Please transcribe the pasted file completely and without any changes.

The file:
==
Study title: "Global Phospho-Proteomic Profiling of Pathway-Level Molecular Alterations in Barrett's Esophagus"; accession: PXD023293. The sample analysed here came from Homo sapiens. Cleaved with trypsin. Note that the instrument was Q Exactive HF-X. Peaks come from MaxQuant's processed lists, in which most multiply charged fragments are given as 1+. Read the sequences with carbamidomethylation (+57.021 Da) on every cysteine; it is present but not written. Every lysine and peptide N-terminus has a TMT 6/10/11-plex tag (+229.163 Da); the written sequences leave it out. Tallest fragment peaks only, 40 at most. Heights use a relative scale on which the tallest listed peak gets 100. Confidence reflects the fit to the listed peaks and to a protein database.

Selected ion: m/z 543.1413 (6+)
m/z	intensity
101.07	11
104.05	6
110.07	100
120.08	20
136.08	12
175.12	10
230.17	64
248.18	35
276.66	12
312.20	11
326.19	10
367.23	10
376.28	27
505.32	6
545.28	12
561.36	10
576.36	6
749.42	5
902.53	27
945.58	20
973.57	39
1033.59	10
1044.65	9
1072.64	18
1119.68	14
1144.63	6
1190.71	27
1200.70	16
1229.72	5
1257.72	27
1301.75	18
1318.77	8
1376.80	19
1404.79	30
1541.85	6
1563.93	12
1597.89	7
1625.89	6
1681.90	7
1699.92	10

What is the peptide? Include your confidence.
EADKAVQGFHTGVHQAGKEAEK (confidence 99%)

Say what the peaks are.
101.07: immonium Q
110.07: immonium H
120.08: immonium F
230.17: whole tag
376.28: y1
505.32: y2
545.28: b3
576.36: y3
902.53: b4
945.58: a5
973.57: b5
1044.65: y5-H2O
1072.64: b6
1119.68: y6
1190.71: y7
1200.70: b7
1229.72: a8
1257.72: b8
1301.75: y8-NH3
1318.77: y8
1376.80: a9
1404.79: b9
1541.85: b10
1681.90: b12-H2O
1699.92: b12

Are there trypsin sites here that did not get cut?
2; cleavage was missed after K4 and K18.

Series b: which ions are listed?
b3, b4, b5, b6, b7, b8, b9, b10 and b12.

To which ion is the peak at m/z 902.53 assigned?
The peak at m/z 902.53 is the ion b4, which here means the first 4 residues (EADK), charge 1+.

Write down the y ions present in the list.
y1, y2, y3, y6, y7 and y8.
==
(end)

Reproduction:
Study title: "Global Phospho-Proteomic Profiling of Pathway-Level Molecular Alterations in Barrett's Esophagus"; accession: PXD023293. The sample analysed here came from Homo sapiens. Cleaved with trypsin. Note that the instrument was Q Exactive HF-X. Peaks come from MaxQuant's processed lists, in which most multiply charged fragments are given as 1+. Read the sequences with carbamidomethylation (+57.021 Da) on every cysteine; it is present but not written. Every lysine and peptide N-terminus has a TMT 6/10/11-plex tag (+229.163 Da); the written sequences leave it out. Tallest fragment peaks only, 40 at most. Heights use a relative scale on which the tallest listed peak gets 100. Confidence reflects the fit to the listed peaks and to a protein database.

Selected ion: m/z 543.1413 (6+)
m/z	intensity
101.07	11
104.05	6
110.07	100
120.08	20
136.08	12
175.12	10
230.17	64
248.18	35
276.66	12
312.20	11
326.19	10
367.23	10
376.28	27
505.32	6
545.28	12
561.36	10
576.36	6
749.42	5
902.53	27
945.58	20
973.57	39
1033.59	10
1044.65	9
1072.64	18
1119.68	14
1144.63	6
1190.71	27
1200.70	16
1229.72	5
1257.72	27
1301.75	18
1318.77	8
1376.80	19
1404.79	30
1541.85	6
1563.93	12
1597.89	7
1625.89	6
1681.90	7
1699.92	10

What is the peptide? Include your confidence.
EADKAVQGFHTGVHQAGKEAEK (confidence 99%)

Say what the peaks are.
101.07: immonium Q
110.07: immonium H
120.08: immonium F
230.17: whole tag
376.28: y1
505.32: y2
545.28: b3
576.36: y3
902.53: b4
945.58: a5
973.57: b5
1044.65: y5-H2O
1072.64: b6
1119.68: y6
1190.71: y7
1200.70: b7
1229.72: a8
1257.72: b8
1301.75: y8-NH3
1318.77: y8
1376.80: a9
1404.79: b9
1541.85: b10
1681.90: b12-H2O
1699.92: b12

Are there trypsin sites here that did not get cut?
2; cleavage was missed after K4 and K18.

Series b: which ions are listed?
b3, b4, b5, b6, b7, b8, b9, b10 and b12.

To which ion is the peak at m/z 902.53 assigned?
The peak at m/z 902.53 is the ion b4, which here means the first 4 residues (EADK), charge 1+.

Write down the y ions present in the list.
y1, y2, y3, y6, y7 and y8.